3. Good one, as always, Jackie! I work both plein air and from my own photos. Many times the photos are rather bland as you mention. But, I am always looking for ways to add light from my own experiences... rather difficult sometimes. And I can get into trouble trying to do this. One must remember to make the light consistent when "creating" it. But, usually, I have a few photos and not just one that I work from. And, I have a plein air piece or two sitting around to refer to also. This is a good lesson for artists. Thanks.

  4. THANKS FOR THE COMMENTS, most appreciated. I always hope to find something useful to write about! Makes it worthwhile when people comment like this.

  5. Great one, Jackie! One of my "pet peeves" actually. Most free image resources have really boring light. And I've seen countless portraits painted from flash photos just like the one of the utterly adorable little girl. Unless the artist is very experienced and can invent better light, that is an "impossible" photo, also because the face is seen straight on.

    Light is everything! It is what 'sculpts' whatever is in front of our eyes. We can work with value shifts, gradations, and we can work with hue shifts, to 'sculpt' an illusion of three dimensions on canvas/paper, and the job becomes so much easier when there are good references.

    Some prep work on ref photos can be done in Photoshop Elements, Gimp, and the likes. In cloudy-day pictures, contrast can be increased, and the burn and dodge tools can be used to really bring out 3D. As Marsha says above, it is very important to make the light consistent. Also its colour. When working from several references, it is important to choose them so that the light is consistent.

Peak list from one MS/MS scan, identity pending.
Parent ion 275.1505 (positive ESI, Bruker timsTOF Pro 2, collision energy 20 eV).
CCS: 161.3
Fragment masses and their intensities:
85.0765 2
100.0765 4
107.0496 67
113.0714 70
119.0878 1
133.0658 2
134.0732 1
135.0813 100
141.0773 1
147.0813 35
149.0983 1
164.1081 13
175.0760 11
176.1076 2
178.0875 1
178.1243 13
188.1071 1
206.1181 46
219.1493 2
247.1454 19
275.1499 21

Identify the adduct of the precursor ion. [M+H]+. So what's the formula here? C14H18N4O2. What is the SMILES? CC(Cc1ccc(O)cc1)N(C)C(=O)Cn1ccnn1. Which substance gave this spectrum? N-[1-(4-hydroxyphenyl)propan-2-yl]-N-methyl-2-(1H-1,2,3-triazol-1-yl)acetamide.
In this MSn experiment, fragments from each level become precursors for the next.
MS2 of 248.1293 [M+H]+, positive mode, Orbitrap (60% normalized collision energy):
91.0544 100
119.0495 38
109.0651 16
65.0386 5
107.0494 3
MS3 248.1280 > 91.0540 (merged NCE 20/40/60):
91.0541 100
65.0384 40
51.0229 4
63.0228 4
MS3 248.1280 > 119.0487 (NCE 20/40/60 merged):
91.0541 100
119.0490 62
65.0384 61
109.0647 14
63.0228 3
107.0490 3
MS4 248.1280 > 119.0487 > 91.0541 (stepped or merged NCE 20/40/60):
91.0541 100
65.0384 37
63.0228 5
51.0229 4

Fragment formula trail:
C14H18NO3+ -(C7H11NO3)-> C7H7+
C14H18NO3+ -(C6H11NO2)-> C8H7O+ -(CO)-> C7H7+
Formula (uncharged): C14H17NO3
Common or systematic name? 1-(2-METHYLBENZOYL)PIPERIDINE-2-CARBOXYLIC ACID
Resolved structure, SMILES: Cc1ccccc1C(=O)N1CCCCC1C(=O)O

OK, I'll step of the 'fanatic's soapbox'...

    So glad you brought this up, as it is so important. A bad ref will result in a boring painting unless one learns how to 'spice it up'. Or have the wisdom to choose good refs.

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  7. The "Anonymous" response, which was extremely rude, has been deleted, but I would just like to say one thing. This person has hidden behind anonymity. Which is cowardly. If you have something to say to me, why not just have a dialogue with me - itis easy enough to do! And if you do not like what I write, and how I write it, there is no need to read my blog. Do not tell me that I am "usually" scornful of my readers ..this is nonsense, as proven by the comments above. In a blog, people voice their opinions and thoughts. I cannot please all of the people all of the time, but I do try to say things which are thought-provoking sometimes, helpful sometimes, useful sometimes. I have no time for internet trolls with little minds who decide to remain "anonymous" while being unpleasant.

  8. I posted a free story once on my blog and got a lengthy flaming response criticizing it in the extreme. Anonymous of course. It was terrifying. This was on LiveJournal so I was able to report it and get the flamer blocked by IP.

    I thought it was the previous photos post that had been commented on. I read both of these and enjoyed them. They reminded me of learning to change the lighting on a photo because tourists would give me their spouses' driver's license to paint from while they took the subject to lunch so that the painting would be a surprise. Most of them never realized the trick was an advanced one, but they liked the paintings.

    You don't seem scornful of your readers or of less advanced artists to me. I like your writing style and have read your blog for a long time. The only up side of my experience with a flaming 'critique' on my blog was the enormous long support thread it generated from my regular readers and dear friends. I hope more of your friends come out in support of you.

    Feel free to PM me the actual offensive response. I can dissect it and tear it apart in detail for you if you want.